REPORT: NYC doc details distressing day: ‘I survived Ebola. I fear COVID-19’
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A Manhattan doctor who survived Ebola posted a harrowing Twitter thread Tuesday detailing a day in his life as an ER physician amid the city’s coronavirus outbreak.
“You might hear people saying it isn’t bad. It is. You might hear people saying it can’t take you down. It can. I survived Ebola. I fear #COVID-19,” Dr. Craig Spencer, who works at New York-Presbyterian/Columbia University Medical Center, tweeted.
The article goes on to state the following:
Dr. Spencer, 38, contracted Ebola in 2014 while volunteering with the group Doctors Without Borders in the West African country of Guinea.
In a Washington Post opinion piece, Dr. Spencer wrote:
Wake up at 6:30 a.m. Priority is making a big pot of coffee for the whole day, because the place by the hospital is closed. The Starbucks, too. It’s all closed. On the walk, it feels like Sunday. No one is out. Might be the freezing rain. Or it’s early. Regardless, that’s good.
Walk in for your 8 a.m. shift: Struck by how the calm of the early morning city streets is immediately transformed. The bright fluorescent lights of the ER reflect off everyone’s protective goggles. There is a cacophony of coughing. You stop. Mask up. Walk in.
You take sign-out from the previous team, but nearly every patient is the same, young and old: cough, shortness of breath, fever.
He went on to describe his day and the symptoms of his patients. The piece included haunting recollections such as, “It’s best to put her on life support now, before things get much worse” and “two patients, in rooms right next to each other, both getting a breathing tube…it’s not even 10 a.m.”
He said that at one point in the day he might realize he hadn’t drunk water, as he’s “afraid to take off the mask.”
“Nearly everyone you see today is the same,” he wrote. “We assume everyone is infected. We wear gowns, goggles and masks at every encounter. All day.”
Dr. Spencer also detailed his concerns about the coronavirus outbreak in a series of tweets. He wrote:
“I have a really important message for you New York. Please share.
“Sadly I know a lot about disease-induced hysteria in NYC. This message is not to cause panic, but prevent it. 5 years ago, after treating patients in W Africa, I was diagnosed with Ebola & treated here in NYC.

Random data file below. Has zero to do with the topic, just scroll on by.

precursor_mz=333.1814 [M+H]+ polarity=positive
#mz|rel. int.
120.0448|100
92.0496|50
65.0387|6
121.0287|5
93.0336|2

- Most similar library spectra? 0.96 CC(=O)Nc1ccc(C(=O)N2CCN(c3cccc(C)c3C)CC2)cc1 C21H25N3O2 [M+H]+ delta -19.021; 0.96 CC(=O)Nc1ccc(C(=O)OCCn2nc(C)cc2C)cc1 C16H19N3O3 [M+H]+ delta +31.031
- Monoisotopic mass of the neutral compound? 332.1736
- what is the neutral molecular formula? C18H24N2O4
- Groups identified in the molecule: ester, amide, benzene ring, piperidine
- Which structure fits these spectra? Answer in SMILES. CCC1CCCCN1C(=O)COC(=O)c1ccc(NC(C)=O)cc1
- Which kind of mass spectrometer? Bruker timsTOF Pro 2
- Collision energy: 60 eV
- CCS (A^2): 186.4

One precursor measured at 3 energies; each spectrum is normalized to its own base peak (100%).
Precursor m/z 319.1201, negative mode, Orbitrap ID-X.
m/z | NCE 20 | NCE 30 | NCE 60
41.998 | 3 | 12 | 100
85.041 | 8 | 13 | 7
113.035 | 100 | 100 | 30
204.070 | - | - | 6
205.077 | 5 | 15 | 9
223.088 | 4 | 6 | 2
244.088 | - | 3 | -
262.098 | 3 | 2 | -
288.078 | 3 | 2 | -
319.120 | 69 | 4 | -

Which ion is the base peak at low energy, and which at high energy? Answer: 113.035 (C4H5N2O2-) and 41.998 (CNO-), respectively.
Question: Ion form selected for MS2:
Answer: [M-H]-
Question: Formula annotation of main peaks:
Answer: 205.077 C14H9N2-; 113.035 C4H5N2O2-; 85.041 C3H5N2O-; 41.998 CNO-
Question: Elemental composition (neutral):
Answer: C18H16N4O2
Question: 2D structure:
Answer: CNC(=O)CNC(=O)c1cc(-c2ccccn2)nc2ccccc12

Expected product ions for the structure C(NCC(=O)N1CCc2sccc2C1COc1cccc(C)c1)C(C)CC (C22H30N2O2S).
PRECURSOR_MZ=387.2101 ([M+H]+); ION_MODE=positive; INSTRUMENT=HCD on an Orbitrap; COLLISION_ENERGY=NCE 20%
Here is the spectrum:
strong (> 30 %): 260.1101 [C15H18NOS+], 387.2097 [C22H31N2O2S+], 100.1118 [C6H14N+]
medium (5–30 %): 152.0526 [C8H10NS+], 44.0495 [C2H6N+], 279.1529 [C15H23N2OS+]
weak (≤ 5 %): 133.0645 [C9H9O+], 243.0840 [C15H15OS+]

“If you lived here, you remember the hysteria. You maybe made ‘E-bowl-ing’ jokes. It was intense for a bit…then it dissipated. #COVID19 WILL be different. Working on the frontlines in the ER, I want to share some thoughts about how to stay safe and protect others.
“Every one of us will be impacted. Maybe you read about ‘social distancing’ and don’t totally understand/agree why it applies to you. You may think it’s fine to go to bars/restaurants, cause you’re young and healthy. You hear it’s ‘just the flu’.
“But this is a big deal. We must stop the spread of the virus, and we all have a role.
“Every interaction – at large concert halls & small dinner tables too – is another opportunity to spread this virus. Even when we are being extra cautious, us humans are not perfect. Viruses spread. We can only slow this by limiting our exposures. So why is that so important?
“Even if the virus doesn’t hit you as hard (and there’s no guarantee it won’t – there’s been lots of young people put on life support), so many people around us are older, have weakened immune systems, or are more prone to infection. Limiting OUR exposures limits theirs too!
“I’m just leaving work in the ER. We already have #COVID19 cases. The # increases EVERY day. If they keep going at this rate, our system will be overwhelmed. We won’t have the space, personnel or supplies to provide the best care to our #coronavirus AND our regular patients.
“Our best hope right now is social distancing, or limiting our exposure to others. This slows how fast the virus moves in our communities, which decreases how many people get infected, which slows the spread of the virus, and so on…
“But if we continue going about our lives w/ no change, the rate of infections [going up]. More come to our hospitals. Our ERs get overwhelmed. Our intensive care units become full. Our providers are at greater risk. Our patients without #coronavirus get worse care (or none at all).
“Please limit your exposures – it will protect you, your co-workers, your neighbors, and your healthcare providers. The upcoming weeks and months will be a struggle, but we will get past this. I promise. And then we will bottomless brunch.”
He went on to thank supporters in a follow-up tweet:
Thank you everyone for your incredible messages of support and encouragement.♥️
Many of you asked what it was like in the ER right now. I want to share a bit with you. Please RT:
A Day in the Life of an ER Doc – A Brief Dispatch from the #COVID19 Frontline:
— Craig Spencer MD MPH (@Craig_A_Spencer) March 24, 2020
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